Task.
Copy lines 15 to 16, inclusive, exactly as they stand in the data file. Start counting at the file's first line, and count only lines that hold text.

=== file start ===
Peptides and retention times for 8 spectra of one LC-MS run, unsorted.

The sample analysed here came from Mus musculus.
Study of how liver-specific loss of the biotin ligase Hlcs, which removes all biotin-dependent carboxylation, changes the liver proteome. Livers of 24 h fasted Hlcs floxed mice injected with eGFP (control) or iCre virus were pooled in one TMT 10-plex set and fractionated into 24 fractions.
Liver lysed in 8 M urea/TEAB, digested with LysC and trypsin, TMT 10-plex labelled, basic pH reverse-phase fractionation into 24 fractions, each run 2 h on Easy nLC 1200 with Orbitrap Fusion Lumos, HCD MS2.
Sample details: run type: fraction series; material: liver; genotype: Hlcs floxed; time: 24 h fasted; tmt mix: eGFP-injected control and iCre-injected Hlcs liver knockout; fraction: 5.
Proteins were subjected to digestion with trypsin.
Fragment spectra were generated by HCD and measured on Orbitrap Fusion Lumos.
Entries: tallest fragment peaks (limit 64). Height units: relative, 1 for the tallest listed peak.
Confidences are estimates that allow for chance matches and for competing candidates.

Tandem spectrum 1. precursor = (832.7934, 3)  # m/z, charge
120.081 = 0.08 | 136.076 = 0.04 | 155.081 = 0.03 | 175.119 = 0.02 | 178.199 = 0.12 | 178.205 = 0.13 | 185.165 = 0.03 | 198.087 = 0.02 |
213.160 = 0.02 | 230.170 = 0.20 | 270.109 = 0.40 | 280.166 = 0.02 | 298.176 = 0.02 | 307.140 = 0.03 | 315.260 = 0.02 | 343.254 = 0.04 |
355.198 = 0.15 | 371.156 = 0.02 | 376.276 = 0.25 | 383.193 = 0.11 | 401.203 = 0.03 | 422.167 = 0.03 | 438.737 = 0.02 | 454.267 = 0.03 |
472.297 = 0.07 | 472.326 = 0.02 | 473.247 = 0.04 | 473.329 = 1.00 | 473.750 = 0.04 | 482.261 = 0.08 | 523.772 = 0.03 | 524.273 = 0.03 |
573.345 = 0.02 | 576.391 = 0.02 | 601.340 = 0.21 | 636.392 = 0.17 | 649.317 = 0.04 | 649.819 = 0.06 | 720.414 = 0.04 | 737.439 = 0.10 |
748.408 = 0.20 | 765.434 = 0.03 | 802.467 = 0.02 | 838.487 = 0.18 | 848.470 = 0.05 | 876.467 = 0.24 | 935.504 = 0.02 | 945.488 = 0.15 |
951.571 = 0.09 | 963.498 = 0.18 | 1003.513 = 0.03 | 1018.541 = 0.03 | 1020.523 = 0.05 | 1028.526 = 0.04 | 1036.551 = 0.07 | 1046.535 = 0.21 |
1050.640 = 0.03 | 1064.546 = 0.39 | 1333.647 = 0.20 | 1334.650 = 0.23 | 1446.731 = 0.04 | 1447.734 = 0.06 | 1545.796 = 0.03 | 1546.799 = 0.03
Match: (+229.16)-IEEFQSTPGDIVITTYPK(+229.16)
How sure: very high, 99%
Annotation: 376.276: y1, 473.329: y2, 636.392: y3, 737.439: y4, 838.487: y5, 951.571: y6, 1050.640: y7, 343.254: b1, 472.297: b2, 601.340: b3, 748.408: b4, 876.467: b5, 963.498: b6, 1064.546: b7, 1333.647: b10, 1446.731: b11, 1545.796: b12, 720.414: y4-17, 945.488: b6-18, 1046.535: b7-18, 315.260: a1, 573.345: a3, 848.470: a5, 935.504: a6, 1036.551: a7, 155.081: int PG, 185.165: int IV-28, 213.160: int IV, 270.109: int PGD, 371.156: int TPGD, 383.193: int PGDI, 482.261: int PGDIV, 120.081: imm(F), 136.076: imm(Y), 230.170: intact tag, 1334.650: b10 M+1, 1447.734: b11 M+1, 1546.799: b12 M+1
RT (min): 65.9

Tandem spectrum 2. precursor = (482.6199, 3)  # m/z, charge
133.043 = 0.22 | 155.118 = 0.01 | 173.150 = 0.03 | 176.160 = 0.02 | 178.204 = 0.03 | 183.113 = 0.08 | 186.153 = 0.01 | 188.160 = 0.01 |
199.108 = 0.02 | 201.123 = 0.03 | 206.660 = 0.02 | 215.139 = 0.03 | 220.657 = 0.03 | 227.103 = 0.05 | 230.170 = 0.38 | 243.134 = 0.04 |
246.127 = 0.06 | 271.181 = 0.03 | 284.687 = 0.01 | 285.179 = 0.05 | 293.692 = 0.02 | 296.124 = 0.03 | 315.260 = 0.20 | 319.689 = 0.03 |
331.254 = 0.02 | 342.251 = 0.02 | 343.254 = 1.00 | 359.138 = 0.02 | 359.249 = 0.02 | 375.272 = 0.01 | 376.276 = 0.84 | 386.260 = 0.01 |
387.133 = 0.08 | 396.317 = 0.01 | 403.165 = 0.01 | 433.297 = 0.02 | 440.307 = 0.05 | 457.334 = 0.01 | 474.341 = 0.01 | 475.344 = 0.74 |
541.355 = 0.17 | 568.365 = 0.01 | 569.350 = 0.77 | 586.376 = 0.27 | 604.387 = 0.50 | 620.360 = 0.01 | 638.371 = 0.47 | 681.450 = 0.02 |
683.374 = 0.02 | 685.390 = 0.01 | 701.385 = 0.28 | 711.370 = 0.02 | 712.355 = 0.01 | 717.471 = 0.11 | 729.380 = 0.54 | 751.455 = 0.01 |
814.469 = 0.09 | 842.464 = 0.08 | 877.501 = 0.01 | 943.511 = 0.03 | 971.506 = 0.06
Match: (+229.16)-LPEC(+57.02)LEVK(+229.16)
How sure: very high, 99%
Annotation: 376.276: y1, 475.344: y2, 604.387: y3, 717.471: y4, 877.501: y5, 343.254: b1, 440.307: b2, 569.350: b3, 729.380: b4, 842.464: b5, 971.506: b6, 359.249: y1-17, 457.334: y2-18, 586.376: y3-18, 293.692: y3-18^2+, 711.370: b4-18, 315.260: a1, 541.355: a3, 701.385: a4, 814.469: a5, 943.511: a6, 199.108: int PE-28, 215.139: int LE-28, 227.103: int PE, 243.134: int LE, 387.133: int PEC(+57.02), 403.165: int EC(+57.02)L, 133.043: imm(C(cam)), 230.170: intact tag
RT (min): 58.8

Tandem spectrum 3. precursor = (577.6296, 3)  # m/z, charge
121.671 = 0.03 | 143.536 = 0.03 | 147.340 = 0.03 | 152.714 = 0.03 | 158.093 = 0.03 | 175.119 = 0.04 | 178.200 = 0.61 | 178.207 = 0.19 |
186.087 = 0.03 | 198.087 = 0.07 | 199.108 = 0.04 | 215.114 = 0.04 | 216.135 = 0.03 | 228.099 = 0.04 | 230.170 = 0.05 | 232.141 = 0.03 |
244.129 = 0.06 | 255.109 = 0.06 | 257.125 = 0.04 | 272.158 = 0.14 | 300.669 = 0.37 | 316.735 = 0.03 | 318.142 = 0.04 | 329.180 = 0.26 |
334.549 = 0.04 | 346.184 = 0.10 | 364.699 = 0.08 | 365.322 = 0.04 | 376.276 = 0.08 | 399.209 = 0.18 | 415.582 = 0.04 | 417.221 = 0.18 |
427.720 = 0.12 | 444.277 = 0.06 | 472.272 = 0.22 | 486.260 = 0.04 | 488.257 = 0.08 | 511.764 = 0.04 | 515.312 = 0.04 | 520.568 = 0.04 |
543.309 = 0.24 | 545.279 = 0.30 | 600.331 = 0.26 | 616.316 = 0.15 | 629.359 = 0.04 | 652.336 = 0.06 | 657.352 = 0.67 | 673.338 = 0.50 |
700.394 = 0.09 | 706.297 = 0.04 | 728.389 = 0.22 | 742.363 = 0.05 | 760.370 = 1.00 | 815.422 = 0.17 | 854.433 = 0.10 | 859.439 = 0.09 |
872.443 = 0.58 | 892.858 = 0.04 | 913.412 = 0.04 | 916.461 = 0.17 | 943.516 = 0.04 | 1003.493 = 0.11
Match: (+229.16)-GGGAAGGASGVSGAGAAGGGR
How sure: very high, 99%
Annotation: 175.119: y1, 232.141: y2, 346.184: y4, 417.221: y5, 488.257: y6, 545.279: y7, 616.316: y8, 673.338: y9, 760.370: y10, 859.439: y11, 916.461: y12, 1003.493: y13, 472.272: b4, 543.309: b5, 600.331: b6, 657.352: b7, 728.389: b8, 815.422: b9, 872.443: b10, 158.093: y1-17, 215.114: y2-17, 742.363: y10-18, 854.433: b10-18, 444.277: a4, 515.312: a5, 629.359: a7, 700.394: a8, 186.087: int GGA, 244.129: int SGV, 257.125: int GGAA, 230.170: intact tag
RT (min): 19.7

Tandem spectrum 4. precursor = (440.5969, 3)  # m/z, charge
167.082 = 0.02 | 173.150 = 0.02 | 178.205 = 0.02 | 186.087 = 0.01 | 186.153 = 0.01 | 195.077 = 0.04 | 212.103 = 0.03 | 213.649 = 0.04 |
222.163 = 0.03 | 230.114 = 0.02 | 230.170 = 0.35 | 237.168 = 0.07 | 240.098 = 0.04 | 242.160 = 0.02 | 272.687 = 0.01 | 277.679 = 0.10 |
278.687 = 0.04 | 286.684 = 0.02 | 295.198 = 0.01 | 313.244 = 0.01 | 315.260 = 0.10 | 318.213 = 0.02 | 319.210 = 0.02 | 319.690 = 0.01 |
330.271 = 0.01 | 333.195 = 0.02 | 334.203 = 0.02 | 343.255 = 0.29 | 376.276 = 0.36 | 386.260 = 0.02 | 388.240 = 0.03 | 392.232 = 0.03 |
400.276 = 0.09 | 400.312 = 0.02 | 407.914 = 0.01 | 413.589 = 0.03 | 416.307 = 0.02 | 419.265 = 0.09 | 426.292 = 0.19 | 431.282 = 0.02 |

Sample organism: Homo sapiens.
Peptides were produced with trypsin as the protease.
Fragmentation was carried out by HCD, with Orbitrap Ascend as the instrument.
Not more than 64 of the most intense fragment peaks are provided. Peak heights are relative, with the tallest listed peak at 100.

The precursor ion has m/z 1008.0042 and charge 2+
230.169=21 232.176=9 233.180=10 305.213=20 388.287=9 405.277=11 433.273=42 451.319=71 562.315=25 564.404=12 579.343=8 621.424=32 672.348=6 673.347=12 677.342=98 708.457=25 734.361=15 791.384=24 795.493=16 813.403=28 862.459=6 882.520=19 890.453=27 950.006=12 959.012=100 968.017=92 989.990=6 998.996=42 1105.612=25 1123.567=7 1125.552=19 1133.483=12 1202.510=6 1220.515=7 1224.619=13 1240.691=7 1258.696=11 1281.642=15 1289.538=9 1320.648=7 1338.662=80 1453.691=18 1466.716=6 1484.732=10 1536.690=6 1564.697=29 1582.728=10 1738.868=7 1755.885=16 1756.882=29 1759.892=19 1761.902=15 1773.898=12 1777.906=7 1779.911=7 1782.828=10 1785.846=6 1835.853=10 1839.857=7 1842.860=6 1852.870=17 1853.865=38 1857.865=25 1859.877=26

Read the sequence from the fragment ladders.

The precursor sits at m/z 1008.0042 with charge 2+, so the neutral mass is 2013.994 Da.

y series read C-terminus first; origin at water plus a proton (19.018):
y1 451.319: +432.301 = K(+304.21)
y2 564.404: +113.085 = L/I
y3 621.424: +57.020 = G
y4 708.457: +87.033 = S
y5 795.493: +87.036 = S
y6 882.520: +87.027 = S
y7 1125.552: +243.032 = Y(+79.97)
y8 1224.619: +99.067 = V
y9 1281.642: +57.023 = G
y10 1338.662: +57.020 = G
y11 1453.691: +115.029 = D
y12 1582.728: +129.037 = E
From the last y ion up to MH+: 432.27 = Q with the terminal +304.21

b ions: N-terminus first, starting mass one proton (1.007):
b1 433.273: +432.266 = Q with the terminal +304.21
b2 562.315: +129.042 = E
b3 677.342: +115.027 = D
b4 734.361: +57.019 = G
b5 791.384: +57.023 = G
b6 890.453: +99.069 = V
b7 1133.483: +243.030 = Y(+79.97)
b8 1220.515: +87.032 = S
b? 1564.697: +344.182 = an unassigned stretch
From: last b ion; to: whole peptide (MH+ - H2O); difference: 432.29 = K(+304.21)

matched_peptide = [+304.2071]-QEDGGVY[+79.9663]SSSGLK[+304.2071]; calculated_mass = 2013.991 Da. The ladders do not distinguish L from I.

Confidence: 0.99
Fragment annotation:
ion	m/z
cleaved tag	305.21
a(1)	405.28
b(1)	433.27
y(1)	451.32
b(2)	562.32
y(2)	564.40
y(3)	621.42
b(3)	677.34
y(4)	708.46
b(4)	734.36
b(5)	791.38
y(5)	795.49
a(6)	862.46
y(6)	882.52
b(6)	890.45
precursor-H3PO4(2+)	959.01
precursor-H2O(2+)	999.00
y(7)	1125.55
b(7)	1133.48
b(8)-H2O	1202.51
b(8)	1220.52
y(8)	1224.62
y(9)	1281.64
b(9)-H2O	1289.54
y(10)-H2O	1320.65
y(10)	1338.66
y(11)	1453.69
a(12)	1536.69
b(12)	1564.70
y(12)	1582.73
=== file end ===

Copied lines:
573.345 = 0.02 | 576.391 = 0.02 | 601.340 = 0.21 | 636.392 = 0.17 | 649.317 = 0.04 | 649.819 = 0.06 | 720.414 = 0.04 | 737.439 = 0.10 |
748.408 = 0.20 | 765.434 = 0.03 | 802.467 = 0.02 | 838.487 = 0.18 | 848.470 = 0.05 | 876.467 = 0.24 | 935.504 = 0.02 | 945.488 = 0.15 |